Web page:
Who pays for attorney fees in Perm cases

A labor certification application (Perm) case typically involves an employer and an employee. Perm application is a complicated process. In most cases an attorney or attorneys are hired to file the Perm application on behalf of the employer. So is there a regulation on who can pay for the attorney's services on the work of filing Perm? Yes, there is. It is in 20 CFR part 656 (b):

"An employer must not seek or receive payment of any kind for any activity related to obtaining permanent labor certification, including payment of the employer's attorney's fees, whether as an incentive or inducement to filing, or as a reimbursement for costs incurred in preparing or filing a permanent labor certification application, . . . . . An alien may pay his or her own costs in connection with a labor certification, including attorneys' fees for representation of the alien, except that where the same attorney represents both the alien and the employer, such costs shall be borne by the employer."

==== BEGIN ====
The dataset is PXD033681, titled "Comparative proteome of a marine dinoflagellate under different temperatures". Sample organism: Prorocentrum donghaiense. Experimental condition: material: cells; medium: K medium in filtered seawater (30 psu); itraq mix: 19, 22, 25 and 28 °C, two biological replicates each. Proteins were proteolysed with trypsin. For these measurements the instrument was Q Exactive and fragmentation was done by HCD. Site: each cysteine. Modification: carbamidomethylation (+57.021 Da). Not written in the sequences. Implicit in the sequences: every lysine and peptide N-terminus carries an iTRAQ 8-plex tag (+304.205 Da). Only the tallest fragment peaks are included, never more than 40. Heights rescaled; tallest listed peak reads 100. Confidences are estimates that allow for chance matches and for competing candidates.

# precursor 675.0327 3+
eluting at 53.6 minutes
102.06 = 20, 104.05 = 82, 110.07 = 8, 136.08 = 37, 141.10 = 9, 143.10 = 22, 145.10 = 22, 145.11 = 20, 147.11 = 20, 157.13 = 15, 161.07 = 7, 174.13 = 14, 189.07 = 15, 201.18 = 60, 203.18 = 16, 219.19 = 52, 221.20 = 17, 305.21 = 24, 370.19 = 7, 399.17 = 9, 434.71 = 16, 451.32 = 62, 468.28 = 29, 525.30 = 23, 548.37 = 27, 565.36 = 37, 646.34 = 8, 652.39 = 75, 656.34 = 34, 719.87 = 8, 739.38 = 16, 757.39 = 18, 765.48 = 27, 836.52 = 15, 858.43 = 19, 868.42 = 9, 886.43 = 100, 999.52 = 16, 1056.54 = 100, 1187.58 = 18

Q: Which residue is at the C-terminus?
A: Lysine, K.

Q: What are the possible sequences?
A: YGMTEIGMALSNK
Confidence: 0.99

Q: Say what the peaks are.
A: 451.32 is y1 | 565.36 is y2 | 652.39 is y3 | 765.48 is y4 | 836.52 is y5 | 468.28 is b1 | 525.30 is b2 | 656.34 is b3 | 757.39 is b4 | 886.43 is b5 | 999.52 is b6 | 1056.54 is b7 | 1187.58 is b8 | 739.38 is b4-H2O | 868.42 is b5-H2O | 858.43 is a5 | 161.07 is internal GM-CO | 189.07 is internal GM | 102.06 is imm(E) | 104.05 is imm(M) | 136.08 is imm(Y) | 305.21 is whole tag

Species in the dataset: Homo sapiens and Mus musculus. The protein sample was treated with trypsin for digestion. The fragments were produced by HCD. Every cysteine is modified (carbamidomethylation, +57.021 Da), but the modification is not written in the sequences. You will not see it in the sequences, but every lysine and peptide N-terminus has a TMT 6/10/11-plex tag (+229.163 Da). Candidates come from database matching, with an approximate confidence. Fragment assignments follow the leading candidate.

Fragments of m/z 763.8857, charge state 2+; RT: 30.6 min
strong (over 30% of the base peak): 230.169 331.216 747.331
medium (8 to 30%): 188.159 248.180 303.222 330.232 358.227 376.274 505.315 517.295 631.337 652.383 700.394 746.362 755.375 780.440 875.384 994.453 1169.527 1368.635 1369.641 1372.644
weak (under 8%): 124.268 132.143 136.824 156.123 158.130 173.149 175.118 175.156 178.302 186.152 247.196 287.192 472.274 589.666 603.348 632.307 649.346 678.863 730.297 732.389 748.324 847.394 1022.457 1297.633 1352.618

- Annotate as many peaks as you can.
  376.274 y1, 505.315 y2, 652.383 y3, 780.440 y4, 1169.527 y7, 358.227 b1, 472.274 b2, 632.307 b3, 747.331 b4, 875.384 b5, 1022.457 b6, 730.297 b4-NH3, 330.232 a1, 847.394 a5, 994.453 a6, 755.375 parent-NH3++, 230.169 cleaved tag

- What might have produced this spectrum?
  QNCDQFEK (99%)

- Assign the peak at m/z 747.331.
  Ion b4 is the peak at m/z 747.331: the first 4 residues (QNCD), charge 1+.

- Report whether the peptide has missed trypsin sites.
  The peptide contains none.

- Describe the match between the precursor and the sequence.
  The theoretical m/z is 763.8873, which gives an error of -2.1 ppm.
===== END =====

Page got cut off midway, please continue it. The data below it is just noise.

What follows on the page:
This section goes further in defining what are included as employer payments for attorney fees:

". . . [P]ayment includes, but is not limited to, monetary payments; wage concessions, including deductions from wages, salary, or benefits; kickbacks, bribes, or tributes; in kind payments; and free labor."

The aforementioned regulation clearly states that the employer has to pay for attorney fees in labor certification applications. So what happens if the Department of Labor finds that the employer receive payment in connection with a Perm application? It is in section 656.12(c):

"[It] shall be grounds for investigation under this part or any appropriate Government agency's procedures, and may be grounds for denial under 656.32, revocation under 656.32, debarment under 656.31(f), or any combination thereof."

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